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Thyroid. 1999 Jan;9(1):85-91.

Thyroid function in very preterm newborns: possible implications.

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1
Emma Children's Hospital AMC, Department of Neonatology and Experimental Pediatric Endocrinology, Amsterdam, The Netherlands.

Abstract

Thyroid hormones are essential for brain maturation. Very preterm infants, who are at risk of neurodevelopmental disabilities also have low thyroxine (T4) and free thyroxine (FT4) values in the first weeks after birth. This transient hypothyroxinemia may in part be causal to the neurodevelopmental problems. We have carried out a randomized, double-blind, placebo-controlled trial with T4 in 200 infants less than 30 weeks gestation. T4 (or placebo) was given in fixed dose of 8 microg/kg birth weight per day during the first 6 weeks after birth. It resulted in a significant increase of T4, FT4, and reverse triiodothyronine (rT3). Thyrotropin (TSH) secretion was suppressed, and, probably as a result of TSH suppression, triodothyronine (T3) levels were decreased in the T4 group. Mortality was 14% in the T4 group and 21% in the placebo group (NS). No effect was found on morbidity. Heart rate was significantly higher in T4-treated infants less than 28 weeks gestation, but not in T4-treated infants 28 weeks or more, who had the highest FT4 levels. In the study groups as a whole, no clear effect of T4 administration was found on neurodevelopmental outcome. However, there was a strong trend toward improvement of adverse outcome, defined as death or abnormal developmental outcome at 2 years of age. In addition, mental outcome in a subgroup of T4-treated infants less than 27 weeks' gestation was significantly better than in placebo infants of the same age group. In conclusion, this trial does not clearly have conclusive results. New trials of thyroid hormone treatment should be carried out in preterm infants, in order to investigate whether indeed T4 supplementation is required in preterm infants less than 27 or 28 weeks gestation. Addition of T3 to the treatment schedule needs to be considered.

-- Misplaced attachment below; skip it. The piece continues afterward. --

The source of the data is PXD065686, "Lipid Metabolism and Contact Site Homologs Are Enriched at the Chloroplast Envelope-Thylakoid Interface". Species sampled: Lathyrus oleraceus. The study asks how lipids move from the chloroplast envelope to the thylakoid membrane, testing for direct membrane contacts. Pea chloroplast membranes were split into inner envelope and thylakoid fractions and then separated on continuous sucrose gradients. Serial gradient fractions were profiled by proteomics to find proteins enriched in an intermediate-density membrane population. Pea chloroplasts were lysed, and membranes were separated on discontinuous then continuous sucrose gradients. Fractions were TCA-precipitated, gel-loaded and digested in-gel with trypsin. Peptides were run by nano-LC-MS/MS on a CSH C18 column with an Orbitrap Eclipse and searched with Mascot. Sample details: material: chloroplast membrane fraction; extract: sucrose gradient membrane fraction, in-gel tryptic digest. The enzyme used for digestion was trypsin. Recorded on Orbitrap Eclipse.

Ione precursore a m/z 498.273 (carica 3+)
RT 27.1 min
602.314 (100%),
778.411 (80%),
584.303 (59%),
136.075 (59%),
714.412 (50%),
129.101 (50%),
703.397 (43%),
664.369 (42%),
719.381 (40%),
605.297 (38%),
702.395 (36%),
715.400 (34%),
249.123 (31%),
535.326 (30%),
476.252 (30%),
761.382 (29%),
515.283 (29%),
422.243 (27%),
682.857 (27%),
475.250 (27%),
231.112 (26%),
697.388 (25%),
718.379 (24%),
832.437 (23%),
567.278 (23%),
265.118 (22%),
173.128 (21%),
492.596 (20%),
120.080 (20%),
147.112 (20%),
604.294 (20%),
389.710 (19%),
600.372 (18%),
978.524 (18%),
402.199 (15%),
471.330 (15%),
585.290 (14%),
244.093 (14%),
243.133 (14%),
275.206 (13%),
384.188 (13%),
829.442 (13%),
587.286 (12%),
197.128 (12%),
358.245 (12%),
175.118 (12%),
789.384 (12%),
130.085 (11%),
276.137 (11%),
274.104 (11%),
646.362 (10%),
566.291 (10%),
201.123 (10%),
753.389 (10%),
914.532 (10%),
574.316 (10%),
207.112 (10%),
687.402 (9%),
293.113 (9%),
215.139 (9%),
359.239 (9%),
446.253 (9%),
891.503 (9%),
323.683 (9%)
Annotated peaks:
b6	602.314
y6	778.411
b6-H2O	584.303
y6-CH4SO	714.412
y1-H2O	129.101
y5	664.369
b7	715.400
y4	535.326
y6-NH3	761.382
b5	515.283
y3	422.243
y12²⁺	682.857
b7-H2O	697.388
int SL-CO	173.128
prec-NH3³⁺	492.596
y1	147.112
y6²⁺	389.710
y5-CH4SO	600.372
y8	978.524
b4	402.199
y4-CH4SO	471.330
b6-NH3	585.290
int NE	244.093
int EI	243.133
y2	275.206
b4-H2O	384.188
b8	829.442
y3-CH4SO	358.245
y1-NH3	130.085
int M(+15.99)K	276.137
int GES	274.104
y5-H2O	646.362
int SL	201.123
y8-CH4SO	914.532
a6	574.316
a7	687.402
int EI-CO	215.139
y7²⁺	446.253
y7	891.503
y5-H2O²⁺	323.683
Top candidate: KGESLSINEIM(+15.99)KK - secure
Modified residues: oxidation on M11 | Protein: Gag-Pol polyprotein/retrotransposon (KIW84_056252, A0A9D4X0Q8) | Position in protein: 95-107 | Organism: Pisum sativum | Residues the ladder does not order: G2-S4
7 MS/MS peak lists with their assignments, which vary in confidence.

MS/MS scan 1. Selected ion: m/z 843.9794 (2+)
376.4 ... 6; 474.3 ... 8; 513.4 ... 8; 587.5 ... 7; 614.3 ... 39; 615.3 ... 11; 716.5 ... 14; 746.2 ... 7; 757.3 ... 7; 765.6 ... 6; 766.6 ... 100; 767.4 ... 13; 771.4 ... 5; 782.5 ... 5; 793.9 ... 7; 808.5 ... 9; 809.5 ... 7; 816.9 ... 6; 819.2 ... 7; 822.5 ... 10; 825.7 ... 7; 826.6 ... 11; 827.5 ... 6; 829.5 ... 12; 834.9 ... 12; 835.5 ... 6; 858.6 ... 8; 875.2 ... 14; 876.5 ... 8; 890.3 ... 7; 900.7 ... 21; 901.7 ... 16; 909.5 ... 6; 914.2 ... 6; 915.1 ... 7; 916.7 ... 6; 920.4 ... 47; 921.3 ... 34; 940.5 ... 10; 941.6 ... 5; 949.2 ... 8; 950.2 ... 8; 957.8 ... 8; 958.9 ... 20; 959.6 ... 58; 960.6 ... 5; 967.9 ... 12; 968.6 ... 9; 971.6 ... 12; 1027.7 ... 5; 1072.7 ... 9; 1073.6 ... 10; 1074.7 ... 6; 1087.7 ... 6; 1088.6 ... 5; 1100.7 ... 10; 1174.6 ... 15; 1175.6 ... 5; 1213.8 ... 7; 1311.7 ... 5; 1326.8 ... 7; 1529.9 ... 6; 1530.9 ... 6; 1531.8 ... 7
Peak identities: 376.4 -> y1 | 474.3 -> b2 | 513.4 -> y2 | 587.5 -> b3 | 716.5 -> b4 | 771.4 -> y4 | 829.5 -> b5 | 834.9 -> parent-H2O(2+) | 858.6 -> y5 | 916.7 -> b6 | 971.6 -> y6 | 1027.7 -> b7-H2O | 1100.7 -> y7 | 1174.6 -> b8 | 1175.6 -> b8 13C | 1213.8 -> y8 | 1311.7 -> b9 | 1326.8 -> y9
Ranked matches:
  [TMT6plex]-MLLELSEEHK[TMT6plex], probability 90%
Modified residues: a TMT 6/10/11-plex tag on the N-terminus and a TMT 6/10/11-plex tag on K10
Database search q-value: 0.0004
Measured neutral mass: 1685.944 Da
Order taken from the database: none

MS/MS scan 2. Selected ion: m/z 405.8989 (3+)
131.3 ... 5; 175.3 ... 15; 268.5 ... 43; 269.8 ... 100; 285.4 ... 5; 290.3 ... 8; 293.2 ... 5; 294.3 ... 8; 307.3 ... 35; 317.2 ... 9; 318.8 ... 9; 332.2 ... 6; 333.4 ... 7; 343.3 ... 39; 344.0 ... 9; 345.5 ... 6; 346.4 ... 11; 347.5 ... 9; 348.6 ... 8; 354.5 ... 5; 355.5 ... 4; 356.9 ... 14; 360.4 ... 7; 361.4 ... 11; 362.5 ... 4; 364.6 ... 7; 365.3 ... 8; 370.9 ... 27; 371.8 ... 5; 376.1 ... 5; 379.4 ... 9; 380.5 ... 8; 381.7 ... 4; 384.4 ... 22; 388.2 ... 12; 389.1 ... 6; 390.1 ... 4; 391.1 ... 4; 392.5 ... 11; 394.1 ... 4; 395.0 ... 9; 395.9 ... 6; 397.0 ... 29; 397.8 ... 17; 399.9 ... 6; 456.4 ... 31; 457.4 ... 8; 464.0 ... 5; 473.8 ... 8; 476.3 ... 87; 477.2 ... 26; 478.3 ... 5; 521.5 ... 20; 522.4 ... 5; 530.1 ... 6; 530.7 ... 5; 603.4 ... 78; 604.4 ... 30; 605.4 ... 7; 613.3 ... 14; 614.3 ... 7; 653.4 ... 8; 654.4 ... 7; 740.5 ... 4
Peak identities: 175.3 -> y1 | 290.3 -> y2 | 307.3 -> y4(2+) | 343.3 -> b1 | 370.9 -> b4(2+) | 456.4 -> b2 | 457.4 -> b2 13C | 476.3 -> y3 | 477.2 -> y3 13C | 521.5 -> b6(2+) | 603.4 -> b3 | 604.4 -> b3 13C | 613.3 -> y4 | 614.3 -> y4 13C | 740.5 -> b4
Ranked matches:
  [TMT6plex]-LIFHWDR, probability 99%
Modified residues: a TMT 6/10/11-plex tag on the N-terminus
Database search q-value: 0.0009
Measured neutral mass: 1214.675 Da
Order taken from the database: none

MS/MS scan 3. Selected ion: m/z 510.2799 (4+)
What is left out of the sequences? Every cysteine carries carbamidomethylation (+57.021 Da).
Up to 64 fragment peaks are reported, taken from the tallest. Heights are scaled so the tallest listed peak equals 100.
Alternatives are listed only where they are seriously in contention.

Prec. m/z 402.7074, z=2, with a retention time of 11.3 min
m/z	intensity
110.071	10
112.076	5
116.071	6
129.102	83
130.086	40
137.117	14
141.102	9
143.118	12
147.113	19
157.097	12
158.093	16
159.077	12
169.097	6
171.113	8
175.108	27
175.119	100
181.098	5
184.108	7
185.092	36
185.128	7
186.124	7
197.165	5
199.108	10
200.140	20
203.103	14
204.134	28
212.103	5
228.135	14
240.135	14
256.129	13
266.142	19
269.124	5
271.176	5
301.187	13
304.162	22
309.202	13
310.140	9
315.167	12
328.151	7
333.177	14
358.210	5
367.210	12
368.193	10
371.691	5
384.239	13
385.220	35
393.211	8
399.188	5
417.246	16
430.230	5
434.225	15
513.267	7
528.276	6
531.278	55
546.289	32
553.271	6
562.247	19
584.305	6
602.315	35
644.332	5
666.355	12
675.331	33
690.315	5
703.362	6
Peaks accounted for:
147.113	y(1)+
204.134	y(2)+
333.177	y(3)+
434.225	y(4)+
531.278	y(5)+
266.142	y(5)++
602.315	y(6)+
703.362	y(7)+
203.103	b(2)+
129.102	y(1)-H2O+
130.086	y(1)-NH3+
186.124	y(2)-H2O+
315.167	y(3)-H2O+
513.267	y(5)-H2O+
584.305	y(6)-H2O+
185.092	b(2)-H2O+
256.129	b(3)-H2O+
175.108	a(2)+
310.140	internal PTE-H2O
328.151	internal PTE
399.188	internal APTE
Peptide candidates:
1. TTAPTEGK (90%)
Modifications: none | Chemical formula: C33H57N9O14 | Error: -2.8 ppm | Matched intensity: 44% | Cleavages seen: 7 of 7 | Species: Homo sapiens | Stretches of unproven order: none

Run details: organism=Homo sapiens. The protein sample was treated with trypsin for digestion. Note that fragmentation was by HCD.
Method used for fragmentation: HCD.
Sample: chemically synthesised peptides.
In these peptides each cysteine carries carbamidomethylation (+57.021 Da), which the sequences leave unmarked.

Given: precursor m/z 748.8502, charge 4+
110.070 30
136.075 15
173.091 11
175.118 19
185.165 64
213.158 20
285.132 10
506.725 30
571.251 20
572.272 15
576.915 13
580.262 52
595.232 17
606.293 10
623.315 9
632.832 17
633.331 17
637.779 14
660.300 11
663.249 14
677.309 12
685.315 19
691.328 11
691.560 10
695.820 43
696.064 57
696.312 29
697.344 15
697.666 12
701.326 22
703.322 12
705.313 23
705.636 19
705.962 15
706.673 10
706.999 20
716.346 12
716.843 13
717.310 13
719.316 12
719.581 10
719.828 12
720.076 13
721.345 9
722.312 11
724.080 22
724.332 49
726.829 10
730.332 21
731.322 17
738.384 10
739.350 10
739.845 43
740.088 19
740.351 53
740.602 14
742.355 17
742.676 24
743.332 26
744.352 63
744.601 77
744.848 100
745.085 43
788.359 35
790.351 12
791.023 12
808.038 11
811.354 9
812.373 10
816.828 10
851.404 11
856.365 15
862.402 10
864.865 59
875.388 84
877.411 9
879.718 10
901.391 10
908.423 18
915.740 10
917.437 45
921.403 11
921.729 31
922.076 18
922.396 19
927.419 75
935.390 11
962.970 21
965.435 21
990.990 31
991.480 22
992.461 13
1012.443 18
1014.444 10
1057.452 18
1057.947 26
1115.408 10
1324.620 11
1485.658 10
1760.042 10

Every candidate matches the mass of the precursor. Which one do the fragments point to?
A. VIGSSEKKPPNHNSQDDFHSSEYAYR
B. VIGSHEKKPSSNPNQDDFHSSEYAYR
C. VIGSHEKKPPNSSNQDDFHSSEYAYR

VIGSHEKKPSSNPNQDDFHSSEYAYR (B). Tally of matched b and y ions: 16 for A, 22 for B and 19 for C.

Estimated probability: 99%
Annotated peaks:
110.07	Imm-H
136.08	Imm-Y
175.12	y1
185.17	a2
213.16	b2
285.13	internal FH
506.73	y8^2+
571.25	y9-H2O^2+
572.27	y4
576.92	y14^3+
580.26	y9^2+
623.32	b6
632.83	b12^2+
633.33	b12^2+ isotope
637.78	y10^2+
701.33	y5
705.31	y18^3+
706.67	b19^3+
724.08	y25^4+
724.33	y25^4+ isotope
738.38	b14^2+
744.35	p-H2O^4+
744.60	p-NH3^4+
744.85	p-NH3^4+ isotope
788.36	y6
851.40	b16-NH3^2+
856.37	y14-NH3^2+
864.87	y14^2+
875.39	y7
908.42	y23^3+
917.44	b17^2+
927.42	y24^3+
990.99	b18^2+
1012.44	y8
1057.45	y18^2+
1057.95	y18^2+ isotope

PMID:
10037082
DOI:
10.1089/thy.1999.9.85
[Indexed for MEDLINE]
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